4-H prepares youth to lead and succeed
Not all youth activities and programs result in positive youth development. More than 100 years of experience and research has proven what it takes to develop youth who are more prepared to learn, lead and positively engage in today's complex world.
University of Minnesota Extension's youth development creates positively engaged youth through 4-H, Minnesota's largest youth-serving organization, and teaches other youth organizations how to do the same, creating a receptive environment that challenges and supports youth in communities across Minnesota.
"Youth development, the process of growing up and developing one's capabilities, happens no matter what we do," explains Dorothy McCargo Freeman, Extension associate dean for youth development. "But, it's not always positive. We know that it takes intentional interactions and engagement of youth with caring adult mentors to create positive development of youth."
The results are clear. High-quality youth programs that build social and emotional skills lead to positive youth development outcomes like better grades, enhanced leadership skills, improved self-esteem and a better ability to interact with others.
"Through our research and the 4-H youth development program, we know how to build a force of engaged young people who are able to learn and lead in a global society," says Freeman. Extension's statewide 4-H program, with more than 71,000 engaged youth, serves as a laboratory to study and develop the most effective models for positive youth development. Extension shares this knowledge by training adult youth workers, volunteers and organizations to create and deliver effective youth programs in their communities.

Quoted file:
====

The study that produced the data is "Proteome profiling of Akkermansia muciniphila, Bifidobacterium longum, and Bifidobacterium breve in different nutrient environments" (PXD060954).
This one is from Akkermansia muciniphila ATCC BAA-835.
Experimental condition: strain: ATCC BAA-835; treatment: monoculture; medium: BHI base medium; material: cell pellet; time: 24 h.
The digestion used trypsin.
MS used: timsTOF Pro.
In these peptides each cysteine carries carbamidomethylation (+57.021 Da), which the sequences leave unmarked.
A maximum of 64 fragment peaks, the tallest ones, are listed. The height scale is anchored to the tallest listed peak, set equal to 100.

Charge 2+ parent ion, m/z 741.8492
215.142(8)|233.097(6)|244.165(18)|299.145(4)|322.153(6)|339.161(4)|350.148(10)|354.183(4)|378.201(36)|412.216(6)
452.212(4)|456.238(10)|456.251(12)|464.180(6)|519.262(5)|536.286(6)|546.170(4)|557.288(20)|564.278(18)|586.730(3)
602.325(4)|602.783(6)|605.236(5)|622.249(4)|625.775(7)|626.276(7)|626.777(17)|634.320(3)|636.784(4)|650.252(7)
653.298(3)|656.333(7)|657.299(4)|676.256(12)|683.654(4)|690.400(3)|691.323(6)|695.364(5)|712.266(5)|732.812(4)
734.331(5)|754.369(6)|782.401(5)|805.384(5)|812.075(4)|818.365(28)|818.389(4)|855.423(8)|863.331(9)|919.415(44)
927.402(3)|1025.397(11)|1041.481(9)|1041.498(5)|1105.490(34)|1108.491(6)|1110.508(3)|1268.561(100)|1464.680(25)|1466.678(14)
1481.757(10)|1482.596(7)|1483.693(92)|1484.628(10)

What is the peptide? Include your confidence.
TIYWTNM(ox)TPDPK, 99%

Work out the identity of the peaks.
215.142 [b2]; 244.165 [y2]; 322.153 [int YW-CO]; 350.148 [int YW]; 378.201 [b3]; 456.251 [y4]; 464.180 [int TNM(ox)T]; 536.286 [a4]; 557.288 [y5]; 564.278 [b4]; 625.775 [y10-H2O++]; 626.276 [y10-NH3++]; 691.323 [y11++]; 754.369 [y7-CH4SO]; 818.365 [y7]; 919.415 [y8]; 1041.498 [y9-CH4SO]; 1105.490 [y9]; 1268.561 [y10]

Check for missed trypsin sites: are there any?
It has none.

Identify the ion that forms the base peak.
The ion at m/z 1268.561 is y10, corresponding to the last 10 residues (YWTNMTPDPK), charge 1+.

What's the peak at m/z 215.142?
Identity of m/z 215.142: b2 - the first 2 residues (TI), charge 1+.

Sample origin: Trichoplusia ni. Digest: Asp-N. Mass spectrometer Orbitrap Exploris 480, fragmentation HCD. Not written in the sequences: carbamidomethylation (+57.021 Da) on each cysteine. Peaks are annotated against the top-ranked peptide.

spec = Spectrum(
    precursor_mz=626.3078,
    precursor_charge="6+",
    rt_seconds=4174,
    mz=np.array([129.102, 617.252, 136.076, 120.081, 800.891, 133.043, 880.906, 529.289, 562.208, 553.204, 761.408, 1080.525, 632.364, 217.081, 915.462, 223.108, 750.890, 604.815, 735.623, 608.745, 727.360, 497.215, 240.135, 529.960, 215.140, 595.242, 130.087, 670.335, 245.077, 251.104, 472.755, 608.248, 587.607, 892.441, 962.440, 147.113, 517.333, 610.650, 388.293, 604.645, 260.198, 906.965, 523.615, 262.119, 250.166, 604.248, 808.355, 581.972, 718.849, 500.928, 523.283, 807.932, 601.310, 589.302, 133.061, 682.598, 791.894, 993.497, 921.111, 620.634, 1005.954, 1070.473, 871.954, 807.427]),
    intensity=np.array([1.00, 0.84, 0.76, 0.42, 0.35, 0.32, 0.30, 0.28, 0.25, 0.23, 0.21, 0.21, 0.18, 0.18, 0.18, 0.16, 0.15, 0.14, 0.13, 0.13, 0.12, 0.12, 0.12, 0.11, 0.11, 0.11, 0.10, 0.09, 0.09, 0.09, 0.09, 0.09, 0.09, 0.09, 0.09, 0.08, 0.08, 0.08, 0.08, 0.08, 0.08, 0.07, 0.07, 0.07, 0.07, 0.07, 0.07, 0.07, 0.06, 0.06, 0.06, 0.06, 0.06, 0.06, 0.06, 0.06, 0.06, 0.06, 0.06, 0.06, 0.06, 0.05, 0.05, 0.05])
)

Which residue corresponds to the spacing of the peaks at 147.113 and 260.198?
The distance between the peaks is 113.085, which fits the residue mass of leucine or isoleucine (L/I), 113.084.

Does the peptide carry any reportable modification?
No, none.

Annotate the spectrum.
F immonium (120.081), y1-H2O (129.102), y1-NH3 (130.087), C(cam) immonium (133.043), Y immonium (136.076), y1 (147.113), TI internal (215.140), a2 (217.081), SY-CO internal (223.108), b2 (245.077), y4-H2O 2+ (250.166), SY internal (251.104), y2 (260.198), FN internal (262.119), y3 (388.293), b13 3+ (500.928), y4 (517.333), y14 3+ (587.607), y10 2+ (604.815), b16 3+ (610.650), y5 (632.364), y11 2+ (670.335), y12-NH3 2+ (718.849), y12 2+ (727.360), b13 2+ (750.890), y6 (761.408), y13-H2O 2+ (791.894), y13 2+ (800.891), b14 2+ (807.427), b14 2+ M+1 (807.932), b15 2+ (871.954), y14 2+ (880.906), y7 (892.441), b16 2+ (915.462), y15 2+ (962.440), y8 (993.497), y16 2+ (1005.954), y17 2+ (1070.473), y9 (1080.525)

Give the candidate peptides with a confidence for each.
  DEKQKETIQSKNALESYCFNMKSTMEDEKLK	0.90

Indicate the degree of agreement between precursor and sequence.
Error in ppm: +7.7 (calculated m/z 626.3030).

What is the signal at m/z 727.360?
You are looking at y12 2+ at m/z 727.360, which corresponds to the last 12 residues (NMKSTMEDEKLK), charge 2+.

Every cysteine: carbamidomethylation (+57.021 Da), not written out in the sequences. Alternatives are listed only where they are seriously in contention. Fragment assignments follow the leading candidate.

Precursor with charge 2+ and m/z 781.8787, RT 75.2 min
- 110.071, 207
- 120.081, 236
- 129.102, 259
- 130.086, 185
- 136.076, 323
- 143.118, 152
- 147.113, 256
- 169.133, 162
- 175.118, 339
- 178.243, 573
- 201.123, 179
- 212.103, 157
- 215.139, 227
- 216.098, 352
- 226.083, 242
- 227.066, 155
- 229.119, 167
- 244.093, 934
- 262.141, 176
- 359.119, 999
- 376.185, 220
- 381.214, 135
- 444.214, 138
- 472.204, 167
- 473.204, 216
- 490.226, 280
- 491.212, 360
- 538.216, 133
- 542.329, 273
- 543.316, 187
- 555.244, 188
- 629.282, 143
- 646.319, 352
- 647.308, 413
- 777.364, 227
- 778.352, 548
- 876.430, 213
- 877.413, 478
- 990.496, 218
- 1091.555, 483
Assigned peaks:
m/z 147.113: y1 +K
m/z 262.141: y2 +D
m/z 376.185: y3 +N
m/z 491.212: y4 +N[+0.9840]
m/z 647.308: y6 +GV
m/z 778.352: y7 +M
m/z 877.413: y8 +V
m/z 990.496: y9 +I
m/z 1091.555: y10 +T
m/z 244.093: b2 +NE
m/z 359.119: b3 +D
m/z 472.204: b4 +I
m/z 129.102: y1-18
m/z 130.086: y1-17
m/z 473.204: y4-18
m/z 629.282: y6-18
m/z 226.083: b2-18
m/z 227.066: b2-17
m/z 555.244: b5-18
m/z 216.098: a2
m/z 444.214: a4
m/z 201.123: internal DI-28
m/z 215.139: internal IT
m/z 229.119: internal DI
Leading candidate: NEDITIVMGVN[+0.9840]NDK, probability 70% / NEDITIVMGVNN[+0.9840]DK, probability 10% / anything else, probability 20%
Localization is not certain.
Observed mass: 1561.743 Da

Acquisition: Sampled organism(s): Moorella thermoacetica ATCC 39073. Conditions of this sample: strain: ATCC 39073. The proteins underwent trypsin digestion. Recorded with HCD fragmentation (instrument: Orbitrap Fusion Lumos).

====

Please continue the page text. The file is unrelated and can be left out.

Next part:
Experiential learning is at the core of Extension's model. It occurs when youth are involved in a project or activity, look back at their experience critically, determine what was useful or important to remember, and then use the information in real-life situations. Adults can get in the way of this process if they haven't learned how to support and guide rather than direct the youth experience.
"We know how to build a force of engaged young people who are able to learn and lead in a global society."
Through training, 4-H volunteers and youth organizations learn how to apply the experiential learning model. This includes setting aside enough time for reflecting on the experience, asking the right questions, planning developmentally appropriate experiences that lead to reflection, listening carefully and supporting each young person's unique learning.
"Youth learn most successfully when they use and connect new knowledge to other life experiences. In this way, knowledge becomes a part of their experience," says Freeman. "A caring adult who mentors effectively is the cornerstone to this process of positive youth development."